“Project Management” is often an overused and misunderstood term. A project is a body of work to be completed involving multiple people or departments, executed over some time, and for a price based on the amount of work. In project management terms, this translates to scope, schedule, and cost. This triad of project characteristics requires management. A Project Manager (PM) is a functional expert assigned to manage the project. This means completing the project on time, within cost, and to the customer’s satisfaction. PMs often have no direct supervisory relationship with the project team, yet still must ensure the project is completed. Another common occurrence is that PMs lack training or understanding in actual project management. Often, PMs are seen as the best technical resource and are assigned to bring a project across the finish line, even if they’re lacking true management know-how to make that happen.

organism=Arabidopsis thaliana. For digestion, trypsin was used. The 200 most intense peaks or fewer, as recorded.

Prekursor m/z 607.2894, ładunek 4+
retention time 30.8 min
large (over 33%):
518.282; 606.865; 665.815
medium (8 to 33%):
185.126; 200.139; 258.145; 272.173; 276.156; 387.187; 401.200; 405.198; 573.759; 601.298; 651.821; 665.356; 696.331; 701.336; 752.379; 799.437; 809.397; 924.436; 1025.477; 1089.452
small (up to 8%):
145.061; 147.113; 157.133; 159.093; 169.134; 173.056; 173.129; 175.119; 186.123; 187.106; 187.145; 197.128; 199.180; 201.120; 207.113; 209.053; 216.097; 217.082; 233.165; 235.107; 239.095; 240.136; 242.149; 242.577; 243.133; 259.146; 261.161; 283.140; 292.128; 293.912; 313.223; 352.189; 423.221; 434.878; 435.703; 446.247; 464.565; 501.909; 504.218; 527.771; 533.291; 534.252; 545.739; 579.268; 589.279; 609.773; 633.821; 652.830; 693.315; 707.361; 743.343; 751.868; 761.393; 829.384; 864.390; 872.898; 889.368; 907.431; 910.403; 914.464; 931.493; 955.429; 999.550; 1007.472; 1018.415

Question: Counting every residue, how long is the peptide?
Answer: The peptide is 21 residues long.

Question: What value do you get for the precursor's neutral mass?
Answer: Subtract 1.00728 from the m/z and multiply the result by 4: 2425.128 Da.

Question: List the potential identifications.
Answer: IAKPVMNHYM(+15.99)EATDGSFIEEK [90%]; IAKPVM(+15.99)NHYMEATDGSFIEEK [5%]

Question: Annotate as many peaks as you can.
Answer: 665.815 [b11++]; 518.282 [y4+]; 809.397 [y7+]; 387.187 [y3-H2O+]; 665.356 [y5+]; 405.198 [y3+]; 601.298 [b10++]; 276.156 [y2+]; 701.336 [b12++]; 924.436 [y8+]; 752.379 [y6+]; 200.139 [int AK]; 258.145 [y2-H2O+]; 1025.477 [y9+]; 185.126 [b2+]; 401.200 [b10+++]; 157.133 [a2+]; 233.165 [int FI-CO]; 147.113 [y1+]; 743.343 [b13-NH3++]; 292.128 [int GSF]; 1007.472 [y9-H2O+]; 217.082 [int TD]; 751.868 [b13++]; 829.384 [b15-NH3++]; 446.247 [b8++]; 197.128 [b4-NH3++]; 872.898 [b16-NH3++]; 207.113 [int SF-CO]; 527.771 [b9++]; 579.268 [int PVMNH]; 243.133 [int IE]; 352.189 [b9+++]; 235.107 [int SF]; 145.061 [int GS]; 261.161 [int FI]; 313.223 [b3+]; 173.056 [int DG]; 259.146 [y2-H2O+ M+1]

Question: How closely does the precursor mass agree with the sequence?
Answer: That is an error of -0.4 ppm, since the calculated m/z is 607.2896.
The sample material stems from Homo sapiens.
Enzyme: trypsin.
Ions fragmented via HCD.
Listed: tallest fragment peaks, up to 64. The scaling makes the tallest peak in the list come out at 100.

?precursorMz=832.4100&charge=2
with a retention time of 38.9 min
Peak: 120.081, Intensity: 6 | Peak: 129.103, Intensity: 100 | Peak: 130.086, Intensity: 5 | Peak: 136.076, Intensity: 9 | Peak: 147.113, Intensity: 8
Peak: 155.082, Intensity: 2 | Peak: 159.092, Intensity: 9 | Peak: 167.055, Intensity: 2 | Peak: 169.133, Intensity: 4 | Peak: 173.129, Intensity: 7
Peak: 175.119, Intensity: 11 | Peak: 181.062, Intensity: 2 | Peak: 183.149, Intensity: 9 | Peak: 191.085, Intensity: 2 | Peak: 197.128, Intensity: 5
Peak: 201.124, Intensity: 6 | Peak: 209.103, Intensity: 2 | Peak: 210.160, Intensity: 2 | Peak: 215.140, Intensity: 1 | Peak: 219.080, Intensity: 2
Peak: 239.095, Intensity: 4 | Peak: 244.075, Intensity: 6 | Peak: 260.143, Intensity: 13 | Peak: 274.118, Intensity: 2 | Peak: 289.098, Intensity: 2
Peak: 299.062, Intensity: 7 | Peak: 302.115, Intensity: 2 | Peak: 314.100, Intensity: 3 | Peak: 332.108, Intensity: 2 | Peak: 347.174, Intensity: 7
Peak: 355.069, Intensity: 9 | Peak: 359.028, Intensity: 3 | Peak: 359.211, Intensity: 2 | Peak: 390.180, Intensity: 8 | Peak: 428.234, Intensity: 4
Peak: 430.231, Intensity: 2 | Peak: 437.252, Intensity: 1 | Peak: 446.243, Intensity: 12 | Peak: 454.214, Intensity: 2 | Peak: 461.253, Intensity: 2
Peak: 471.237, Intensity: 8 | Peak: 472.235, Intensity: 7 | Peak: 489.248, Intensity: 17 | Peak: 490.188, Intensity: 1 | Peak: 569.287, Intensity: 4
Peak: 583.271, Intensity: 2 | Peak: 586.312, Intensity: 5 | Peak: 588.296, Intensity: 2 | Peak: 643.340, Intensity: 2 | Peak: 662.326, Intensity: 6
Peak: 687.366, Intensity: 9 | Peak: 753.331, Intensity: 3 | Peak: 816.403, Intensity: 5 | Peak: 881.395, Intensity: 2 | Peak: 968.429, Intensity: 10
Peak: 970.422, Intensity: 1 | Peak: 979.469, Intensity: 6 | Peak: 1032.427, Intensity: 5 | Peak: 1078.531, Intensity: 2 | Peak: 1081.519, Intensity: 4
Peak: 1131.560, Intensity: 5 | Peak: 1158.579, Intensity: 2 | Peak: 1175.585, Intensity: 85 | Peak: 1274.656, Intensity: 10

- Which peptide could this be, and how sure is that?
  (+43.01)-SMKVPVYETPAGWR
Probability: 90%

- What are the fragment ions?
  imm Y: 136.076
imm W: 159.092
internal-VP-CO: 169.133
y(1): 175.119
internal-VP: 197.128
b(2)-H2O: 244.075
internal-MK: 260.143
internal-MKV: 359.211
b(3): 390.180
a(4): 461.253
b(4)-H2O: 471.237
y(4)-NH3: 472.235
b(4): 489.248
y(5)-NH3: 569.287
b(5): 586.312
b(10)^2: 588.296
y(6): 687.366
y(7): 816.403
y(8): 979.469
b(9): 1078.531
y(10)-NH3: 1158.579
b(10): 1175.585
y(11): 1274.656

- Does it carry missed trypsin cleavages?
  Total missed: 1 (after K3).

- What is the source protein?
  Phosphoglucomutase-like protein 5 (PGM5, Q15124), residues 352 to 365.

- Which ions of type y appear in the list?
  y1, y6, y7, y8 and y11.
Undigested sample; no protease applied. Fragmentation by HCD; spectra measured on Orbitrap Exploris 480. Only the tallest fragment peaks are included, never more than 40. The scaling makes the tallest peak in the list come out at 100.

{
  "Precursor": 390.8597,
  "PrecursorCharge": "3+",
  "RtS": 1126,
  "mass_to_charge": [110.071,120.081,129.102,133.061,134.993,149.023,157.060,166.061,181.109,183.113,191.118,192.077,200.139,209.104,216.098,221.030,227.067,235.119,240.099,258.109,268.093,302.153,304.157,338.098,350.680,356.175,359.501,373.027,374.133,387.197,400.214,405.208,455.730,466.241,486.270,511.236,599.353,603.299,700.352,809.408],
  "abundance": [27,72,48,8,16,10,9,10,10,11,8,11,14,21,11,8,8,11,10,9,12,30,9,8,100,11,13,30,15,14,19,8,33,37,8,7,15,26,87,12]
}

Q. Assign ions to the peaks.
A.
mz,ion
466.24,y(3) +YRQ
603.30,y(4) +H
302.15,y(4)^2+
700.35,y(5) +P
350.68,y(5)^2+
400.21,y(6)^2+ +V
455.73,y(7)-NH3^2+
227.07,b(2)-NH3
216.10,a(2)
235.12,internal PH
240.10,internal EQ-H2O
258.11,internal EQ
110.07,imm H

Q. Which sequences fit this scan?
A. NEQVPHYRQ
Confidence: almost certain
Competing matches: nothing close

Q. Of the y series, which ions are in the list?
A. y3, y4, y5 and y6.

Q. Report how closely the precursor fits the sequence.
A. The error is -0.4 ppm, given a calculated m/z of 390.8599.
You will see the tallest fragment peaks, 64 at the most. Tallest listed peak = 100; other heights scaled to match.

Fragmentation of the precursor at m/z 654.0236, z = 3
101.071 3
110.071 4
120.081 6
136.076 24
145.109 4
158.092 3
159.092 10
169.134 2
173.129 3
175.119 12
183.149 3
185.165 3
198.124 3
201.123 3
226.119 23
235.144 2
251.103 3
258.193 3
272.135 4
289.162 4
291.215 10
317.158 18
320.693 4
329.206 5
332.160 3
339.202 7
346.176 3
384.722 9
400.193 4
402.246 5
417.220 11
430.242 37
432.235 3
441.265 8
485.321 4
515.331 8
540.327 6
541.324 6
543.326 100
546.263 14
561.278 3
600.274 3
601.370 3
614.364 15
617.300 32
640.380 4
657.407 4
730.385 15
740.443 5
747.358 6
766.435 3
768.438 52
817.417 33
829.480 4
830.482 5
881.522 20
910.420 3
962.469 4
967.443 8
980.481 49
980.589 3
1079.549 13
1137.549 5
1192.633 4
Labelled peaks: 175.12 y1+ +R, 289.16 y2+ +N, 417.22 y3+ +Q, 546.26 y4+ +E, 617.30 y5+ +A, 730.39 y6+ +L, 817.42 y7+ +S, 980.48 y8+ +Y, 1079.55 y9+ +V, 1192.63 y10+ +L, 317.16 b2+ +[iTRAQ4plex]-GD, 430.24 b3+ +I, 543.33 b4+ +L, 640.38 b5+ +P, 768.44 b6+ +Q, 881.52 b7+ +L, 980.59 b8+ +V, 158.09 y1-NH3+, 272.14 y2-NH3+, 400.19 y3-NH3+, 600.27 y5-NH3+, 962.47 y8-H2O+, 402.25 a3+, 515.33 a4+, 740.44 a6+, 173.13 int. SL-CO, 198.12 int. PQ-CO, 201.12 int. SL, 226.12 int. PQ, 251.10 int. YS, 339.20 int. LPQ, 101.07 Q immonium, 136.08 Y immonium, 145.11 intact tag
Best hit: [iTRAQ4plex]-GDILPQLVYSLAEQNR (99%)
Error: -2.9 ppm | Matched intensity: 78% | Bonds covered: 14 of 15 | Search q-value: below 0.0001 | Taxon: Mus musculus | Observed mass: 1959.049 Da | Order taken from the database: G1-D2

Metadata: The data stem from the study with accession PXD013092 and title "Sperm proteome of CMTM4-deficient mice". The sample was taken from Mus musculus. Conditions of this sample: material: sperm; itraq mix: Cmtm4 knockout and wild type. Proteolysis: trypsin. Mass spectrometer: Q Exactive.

The Project Management Triangle: Scope, Schedule, Cost
Scope, schedule, and cost are the three elements of project management. Each of these elements can be further broken down into various sub-elements. Scope defines what needs to be done. It refers to the deliverable(s), the quality of work, and the quantity of hours allotted for the work, among other things.
The schedule is when the work is due to be completed. Sometimes, there are several steps to get to the final deliverable that can be itemized within the scheduling timeline. Steps such as finalizing the approach, procuring materials, preparing the site, installing equipment, and verifying proper operation may each have their own place in the schedule. The timeline may also include preliminary or schematic design, detailed design, completed drawings, and field support for engineering projects. For a marketing project, the timeline may involve identifying a brand, creating messaging, determining messaging media, creating messaging copy, and implementing messaging through designated platforms. In these examples, multiple parts can be broken down into sub-projects, and individual scope, schedule, and cost can be managed for each.